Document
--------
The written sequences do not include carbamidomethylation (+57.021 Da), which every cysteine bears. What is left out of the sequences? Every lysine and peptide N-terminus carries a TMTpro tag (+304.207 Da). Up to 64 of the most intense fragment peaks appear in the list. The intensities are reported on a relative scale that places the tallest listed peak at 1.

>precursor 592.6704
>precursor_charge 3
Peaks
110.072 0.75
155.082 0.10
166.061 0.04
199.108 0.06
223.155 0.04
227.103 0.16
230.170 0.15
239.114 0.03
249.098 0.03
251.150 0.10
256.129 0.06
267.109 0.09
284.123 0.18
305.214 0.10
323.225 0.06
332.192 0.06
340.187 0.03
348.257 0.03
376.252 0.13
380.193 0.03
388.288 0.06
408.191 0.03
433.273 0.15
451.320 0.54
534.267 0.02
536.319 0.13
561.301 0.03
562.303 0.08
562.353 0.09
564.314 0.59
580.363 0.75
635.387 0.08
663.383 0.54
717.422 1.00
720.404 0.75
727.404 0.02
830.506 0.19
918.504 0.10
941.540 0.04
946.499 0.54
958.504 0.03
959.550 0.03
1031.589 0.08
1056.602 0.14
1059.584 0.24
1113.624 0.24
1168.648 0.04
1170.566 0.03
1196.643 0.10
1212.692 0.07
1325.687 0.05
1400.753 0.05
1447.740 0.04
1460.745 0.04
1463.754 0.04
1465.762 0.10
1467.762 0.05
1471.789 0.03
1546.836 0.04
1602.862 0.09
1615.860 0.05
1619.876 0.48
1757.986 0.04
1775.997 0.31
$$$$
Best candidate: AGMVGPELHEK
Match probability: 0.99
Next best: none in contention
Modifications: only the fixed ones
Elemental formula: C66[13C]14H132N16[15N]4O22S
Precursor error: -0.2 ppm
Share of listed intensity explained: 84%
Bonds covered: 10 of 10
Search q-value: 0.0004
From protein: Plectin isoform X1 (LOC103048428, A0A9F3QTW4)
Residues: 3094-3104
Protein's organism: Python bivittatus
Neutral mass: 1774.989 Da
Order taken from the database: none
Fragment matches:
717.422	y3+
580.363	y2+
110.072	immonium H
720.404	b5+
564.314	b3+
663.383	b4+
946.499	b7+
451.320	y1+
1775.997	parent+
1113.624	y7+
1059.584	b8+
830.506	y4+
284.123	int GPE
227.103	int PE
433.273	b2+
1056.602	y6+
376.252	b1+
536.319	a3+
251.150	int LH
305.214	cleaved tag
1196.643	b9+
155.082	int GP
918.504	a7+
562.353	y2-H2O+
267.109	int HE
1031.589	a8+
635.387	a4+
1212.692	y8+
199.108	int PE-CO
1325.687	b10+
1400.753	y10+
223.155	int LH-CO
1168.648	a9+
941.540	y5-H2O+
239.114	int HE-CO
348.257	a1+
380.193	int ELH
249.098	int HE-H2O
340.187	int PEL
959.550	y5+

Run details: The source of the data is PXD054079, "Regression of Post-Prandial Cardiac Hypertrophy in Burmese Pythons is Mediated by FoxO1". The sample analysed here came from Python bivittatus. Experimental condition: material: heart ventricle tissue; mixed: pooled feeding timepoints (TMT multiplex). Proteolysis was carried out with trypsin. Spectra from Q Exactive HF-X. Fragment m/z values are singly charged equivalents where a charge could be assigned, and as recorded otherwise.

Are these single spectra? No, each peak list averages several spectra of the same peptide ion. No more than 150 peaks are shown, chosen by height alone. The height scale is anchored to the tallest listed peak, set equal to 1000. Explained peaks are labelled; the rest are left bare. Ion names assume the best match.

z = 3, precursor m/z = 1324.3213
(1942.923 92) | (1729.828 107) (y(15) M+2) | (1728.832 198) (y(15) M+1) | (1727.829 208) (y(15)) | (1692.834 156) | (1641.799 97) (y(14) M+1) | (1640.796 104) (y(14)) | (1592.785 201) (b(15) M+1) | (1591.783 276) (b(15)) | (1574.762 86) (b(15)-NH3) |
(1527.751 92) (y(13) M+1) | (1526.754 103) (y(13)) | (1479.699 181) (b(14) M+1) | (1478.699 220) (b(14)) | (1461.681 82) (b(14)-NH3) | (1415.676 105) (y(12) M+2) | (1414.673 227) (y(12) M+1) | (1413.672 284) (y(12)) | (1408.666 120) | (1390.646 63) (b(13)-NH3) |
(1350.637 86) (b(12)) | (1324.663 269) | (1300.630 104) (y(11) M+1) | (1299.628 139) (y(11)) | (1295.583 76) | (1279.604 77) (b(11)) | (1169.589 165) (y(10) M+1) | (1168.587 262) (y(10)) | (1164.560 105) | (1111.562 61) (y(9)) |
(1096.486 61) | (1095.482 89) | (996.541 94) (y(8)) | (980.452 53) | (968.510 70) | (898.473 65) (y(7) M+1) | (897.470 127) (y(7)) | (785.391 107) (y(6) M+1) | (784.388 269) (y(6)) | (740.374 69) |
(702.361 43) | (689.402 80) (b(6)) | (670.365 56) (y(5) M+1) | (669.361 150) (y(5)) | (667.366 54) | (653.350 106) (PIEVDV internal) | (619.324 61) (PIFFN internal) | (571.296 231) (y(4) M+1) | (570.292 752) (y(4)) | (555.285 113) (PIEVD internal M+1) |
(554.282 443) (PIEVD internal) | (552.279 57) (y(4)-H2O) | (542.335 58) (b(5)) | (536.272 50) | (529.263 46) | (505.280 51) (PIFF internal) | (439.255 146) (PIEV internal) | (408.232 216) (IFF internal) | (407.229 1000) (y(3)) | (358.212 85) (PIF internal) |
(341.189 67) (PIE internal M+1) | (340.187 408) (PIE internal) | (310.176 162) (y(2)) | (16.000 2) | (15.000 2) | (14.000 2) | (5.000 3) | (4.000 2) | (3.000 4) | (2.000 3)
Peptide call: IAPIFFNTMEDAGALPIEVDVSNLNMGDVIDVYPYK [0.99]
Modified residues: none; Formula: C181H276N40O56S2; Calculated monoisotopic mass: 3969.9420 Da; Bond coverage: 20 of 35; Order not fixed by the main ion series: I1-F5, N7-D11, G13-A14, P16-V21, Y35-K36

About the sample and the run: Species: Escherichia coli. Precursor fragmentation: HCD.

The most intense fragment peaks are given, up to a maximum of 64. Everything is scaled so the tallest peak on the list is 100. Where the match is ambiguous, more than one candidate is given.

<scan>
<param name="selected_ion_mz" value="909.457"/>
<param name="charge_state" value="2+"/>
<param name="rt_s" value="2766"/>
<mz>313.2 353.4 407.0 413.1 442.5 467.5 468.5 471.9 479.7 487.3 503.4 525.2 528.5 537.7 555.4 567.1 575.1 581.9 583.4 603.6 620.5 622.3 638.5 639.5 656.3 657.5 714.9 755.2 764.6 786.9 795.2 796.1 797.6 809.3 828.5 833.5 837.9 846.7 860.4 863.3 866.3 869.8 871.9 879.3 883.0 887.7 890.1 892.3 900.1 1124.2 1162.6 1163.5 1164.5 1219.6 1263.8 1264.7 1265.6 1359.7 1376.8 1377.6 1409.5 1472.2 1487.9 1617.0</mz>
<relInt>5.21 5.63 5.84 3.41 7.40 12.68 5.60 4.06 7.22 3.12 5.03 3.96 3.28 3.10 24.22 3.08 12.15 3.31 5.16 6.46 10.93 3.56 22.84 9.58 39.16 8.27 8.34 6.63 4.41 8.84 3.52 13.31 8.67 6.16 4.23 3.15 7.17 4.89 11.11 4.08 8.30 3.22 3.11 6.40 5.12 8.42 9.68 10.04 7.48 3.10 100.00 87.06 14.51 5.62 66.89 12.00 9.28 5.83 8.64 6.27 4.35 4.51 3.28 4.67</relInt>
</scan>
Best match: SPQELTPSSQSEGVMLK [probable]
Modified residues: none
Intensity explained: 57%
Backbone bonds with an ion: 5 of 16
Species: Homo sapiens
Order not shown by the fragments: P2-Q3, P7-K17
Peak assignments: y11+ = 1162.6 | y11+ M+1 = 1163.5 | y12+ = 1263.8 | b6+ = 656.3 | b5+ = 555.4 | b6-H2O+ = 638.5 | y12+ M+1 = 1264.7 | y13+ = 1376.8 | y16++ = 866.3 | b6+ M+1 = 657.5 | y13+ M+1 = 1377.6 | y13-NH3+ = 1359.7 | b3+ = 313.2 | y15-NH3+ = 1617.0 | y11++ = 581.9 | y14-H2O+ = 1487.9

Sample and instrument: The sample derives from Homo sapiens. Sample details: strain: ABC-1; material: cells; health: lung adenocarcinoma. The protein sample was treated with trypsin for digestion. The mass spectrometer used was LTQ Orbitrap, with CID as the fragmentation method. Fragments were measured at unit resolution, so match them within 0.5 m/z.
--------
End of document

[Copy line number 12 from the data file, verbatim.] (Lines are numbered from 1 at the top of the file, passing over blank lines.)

239.114 0.03